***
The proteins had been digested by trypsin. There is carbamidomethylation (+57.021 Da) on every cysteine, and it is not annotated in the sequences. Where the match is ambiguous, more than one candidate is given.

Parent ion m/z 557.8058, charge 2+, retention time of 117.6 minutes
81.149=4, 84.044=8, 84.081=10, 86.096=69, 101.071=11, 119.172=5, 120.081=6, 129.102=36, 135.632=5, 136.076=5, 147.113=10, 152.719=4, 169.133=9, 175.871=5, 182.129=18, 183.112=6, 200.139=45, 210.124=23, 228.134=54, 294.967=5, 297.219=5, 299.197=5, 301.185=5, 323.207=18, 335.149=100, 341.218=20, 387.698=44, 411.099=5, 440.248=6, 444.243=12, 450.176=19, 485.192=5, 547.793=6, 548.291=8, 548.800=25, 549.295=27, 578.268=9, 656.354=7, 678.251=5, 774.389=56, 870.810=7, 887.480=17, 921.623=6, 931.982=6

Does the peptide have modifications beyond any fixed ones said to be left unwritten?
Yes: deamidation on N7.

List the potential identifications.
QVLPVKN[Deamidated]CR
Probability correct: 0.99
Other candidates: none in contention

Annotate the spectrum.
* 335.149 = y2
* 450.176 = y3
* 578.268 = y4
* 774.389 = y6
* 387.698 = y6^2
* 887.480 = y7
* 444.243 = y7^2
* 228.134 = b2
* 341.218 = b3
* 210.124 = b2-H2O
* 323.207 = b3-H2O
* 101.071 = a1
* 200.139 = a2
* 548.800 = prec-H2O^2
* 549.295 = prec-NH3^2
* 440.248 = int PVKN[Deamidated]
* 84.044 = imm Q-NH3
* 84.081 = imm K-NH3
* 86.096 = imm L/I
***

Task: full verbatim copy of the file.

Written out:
The proteins had been digested by trypsin. There is carbamidomethylation (+57.021 Da) on every cysteine, and it is not annotated in the sequences. Where the match is ambiguous, more than one candidate is given.

Parent ion m/z 557.8058, charge 2+, retention time of 117.6 minutes
81.149=4, 84.044=8, 84.081=10, 86.096=69, 101.071=11, 119.172=5, 120.081=6, 129.102=36, 135.632=5, 136.076=5, 147.113=10, 152.719=4, 169.133=9, 175.871=5, 182.129=18, 183.112=6, 200.139=45, 210.124=23, 228.134=54, 294.967=5, 297.219=5, 299.197=5, 301.185=5, 323.207=18, 335.149=100, 341.218=20, 387.698=44, 411.099=5, 440.248=6, 444.243=12, 450.176=19, 485.192=5, 547.793=6, 548.291=8, 548.800=25, 549.295=27, 578.268=9, 656.354=7, 678.251=5, 774.389=56, 870.810=7, 887.480=17, 921.623=6, 931.982=6

Does the peptide have modifications beyond any fixed ones said to be left unwritten?
Yes: deamidation on N7.

List the potential identifications.
QVLPVKN[Deamidated]CR
Probability correct: 0.99
Other candidates: none in contention

Annotate the spectrum.
* 335.149 = y2
* 450.176 = y3
* 578.268 = y4
* 774.389 = y6
* 387.698 = y6^2
* 887.480 = y7
* 444.243 = y7^2
* 228.134 = b2
* 341.218 = b3
* 210.124 = b2-H2O
* 323.207 = b3-H2O
* 101.071 = a1
* 200.139 = a2
* 548.800 = prec-H2O^2
* 549.295 = prec-NH3^2
* 440.248 = int PVKN[Deamidated]
* 84.044 = imm Q-NH3
* 84.081 = imm K-NH3
* 86.096 = imm L/I